— February 2019

Note: This post was imported from an old content-management system, so please excuse any inconsistencies in formatting., February 2019

“Articulated Restraint” by Mary Robinette Kowal

“The Song” by Erinn L. Kemper
“Old Media” by Annalee Newitz

Reviewed by Victoria Silverwolf

This month, three science fiction stories offer visions of the far future, the near future, and a past that never existed.

“Articulated Restraint” by Mary Robinette Kowal takes place in 1960, but in a world with an advanced space program. There is a thriving moon colony and an active space station. Despite this background, the story takes place on Earth. The protagonist is an astronaut. Her current assignment is to enter a huge swimming pool while wearing a spacesuit. Underwater to simulate weightlessness, she works with a model of the space station. There is a real emergency on the genuine space station. The astronaut, under extreme time pressure, must figure out a way to deal with the crisis. Complicating matters is the fact that she has a badly sprained ankle. With no time to equip another astronaut, she runs the risk of greatly worsening her injury, threatening her career, in order to save the lives of her colleagues.

The author makes use of believable technical details to portray a very realistic alternate history of space exploration. The tense situation creates a great deal of suspense. The story will appeal to those who enjoy hard science fiction, as well as to anyone who appreciates a character of courage and determination.

In “The Song” by Erinn L. Kemper, workers on a large ocean rig harvest whales for meat. Before the story begins, terrorists destroyed a supply ship headed for the rig, killing everyone aboard and leaving the workers without relief. The two main characters are a welder and a scientist. They have both lost close family members to death. Together they discover a change in whale songs, leading to a major alteration in the animals’ behavior.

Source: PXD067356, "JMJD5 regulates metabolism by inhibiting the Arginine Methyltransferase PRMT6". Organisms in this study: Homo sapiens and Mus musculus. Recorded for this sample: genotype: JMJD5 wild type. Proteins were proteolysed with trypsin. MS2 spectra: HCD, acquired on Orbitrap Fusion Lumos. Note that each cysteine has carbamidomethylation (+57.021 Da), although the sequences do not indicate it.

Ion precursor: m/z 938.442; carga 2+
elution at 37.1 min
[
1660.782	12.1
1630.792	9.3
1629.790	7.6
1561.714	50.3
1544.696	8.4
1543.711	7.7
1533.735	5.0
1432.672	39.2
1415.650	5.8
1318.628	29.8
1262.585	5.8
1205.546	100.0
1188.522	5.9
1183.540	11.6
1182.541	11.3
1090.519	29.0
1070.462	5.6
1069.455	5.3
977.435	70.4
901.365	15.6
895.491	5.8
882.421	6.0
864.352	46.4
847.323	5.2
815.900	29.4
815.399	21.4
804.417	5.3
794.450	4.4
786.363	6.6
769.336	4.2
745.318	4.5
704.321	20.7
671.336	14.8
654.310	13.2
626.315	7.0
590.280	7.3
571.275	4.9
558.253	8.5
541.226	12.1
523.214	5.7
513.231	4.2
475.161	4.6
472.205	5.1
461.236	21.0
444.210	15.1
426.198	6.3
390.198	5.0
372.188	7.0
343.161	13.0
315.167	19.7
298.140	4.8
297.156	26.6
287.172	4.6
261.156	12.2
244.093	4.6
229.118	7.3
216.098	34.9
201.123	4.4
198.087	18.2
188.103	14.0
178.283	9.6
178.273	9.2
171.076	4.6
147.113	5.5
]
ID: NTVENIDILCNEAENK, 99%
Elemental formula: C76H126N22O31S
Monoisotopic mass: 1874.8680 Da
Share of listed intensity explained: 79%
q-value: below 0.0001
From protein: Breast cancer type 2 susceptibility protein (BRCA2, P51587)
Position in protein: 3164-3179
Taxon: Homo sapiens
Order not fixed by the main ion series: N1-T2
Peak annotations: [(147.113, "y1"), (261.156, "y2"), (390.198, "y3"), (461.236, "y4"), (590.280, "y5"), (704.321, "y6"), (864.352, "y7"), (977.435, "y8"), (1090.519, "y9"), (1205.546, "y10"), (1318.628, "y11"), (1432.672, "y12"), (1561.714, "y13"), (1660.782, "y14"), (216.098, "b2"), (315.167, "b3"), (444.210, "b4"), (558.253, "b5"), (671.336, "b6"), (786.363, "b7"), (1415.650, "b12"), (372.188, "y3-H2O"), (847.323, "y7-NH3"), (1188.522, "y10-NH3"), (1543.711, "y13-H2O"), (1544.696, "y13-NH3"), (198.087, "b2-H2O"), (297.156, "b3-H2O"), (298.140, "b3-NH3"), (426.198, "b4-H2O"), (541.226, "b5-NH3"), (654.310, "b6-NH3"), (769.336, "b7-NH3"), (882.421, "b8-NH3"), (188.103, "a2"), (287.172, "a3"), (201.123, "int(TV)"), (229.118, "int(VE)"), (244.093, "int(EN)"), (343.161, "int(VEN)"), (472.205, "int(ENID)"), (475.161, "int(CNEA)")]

This is a bleak tale from beginning to end, without a trace of hope. Two minor characters, for example, commit suicide. The fate of the whales is no better than that of the humans. Although well written, with richly drawn characters, this depressing story is so grim that many will find reading it unpleasant.

The future world of “Old Media” by Annalee Newitz is a complex, high-tech one. One of the main characters is a young man who used to be an indentured worker. The other is a robot in human form. Most of the story deals with the man’s background, and with how the two of them came to live together. Watching an animated film from a previous century leads to an emotional encounter between them.

Despite a detailed, intriguing background, this is a simple, quiet tale. The setting could easily be the present, with the robot replaced by an asexual human being, without altering the basic plot. They way in which the man and the robot meet is melodramatic, and out of place with the rest of the story.

Victoria Silverwolf thought there would be a fourth story this month.